The judge was also critical of Manley’s attorneys for acting as “passive conduits of Manley's indefensible positions and statements,” and occasionally compounding Manley’s intransigience with their own.  Practice note: attorneys should not “grant [themselves] a three-week extension of time” to comply with an order, fail to read an order, or the like.  (If Manley doesn’t pay up, query whether counsel can be made to pay at least some of the costs from the discovery dispute, which are on top of the liability for false advertising.)

Entry of default judgment is an extreme sanction, but justified given Manley’s defiance of explicit and detailed judicial instructions, including orders to pay costs.  “Manley has intentionally disobeyed every Order, has never offered any viable excuse for its willful conduct, and Aviva has been irreparably prejudiced in its ability to prepare for trial by the drain on its resources. Manley very clearly believes that compliance with the Orders of this Court is optional and that the Court is powerless to compel it to comply.”  A high standard for entry of default judgment is not insurmountable, and Manley managed to surmount it. 

The court concluded that lesser sanctions wouldn’t work; previous measures to secure Manley’s compliance, including monetary sanctions, had proved ineffective.  The only issue was the scope of the default judgment.  The discovery order and fee award that triggered this judgment addressed information related to damages, but that wasn’t the limit of Manley’s misconduct.  Default judgment was warranted for the totality of Manley’s misbehavior, including failure to provide discovery regarding how the products were advertised, whether returns were related to consumer deception, and how accurate the advertising was—issues that went to liability as well as damages.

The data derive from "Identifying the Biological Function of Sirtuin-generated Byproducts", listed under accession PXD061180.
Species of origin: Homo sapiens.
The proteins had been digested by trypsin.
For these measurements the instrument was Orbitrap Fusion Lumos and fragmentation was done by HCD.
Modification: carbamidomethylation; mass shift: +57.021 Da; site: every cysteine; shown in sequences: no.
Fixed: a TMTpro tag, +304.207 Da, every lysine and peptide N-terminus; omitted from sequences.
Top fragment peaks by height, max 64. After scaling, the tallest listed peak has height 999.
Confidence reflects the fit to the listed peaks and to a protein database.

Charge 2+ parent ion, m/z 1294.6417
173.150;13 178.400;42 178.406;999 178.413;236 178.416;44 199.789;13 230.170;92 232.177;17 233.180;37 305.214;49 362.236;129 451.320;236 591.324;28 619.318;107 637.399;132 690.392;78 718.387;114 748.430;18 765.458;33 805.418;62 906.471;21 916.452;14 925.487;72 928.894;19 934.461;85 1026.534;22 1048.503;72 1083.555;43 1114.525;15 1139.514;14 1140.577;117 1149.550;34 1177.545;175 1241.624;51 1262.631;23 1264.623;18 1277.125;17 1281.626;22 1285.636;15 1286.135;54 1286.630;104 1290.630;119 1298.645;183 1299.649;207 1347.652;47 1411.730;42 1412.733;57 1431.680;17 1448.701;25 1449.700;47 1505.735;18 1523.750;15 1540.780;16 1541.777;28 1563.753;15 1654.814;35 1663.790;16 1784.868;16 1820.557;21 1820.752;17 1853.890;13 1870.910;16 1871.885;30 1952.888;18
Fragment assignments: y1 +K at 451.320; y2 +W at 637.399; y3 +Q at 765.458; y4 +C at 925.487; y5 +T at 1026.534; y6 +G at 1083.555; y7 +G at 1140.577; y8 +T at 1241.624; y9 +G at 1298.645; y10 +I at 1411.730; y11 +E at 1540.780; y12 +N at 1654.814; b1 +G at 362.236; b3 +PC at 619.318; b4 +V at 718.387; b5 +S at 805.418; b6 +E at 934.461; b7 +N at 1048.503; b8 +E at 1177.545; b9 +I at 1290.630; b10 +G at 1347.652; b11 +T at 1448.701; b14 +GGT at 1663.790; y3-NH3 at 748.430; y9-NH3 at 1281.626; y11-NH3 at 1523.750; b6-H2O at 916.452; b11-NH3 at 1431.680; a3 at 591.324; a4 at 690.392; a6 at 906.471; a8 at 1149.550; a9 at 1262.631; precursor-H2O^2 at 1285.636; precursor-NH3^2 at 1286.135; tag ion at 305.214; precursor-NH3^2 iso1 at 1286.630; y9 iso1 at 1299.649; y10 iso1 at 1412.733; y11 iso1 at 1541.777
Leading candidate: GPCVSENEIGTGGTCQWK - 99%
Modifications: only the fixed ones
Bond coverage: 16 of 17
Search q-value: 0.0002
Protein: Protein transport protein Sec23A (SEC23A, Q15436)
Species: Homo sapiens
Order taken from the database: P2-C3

Manley was willing to stipulate to damages in lieu of a liability finding, but Manley obstructed Aviva’s discovery into Manley’s costs and profits, severely limiting Aviva's ability to calculate damages.  The judge strongly suspected that Manley believed that Aviva’s damages calculations were too low.  (Manley submitted an answer to an interrogatory that purported to show that Manley wasn’t making any profit, but this was “absurd and completely unsupported,” and the court concluded that it was “created out of whole cloth.”)  “Limiting sanctions to a stipulation on damages, but forcing Aviva to prove liability, would reward Manley for its conduct.”  Since none of the orders Manley defied related to the patent infringement claims, it was appropriate to recommend default judgment only on the false advertising claims.

For damages, Aviva would be allowed to submit proof of its damages, and Manley wouldn’t be permitted to oppose its submission.  Aviva could also seek reasonable fees and costs under both state and federal false advertising laws.  The Minnesota DTPA allows a fee award for the prevailing party when a cause of action benefits the public, while the Lanham Act allows awards in “exceptional cases.”  Manley was also ordered to pay its existing obligations for the violations of earlier orders, presently over $360,000.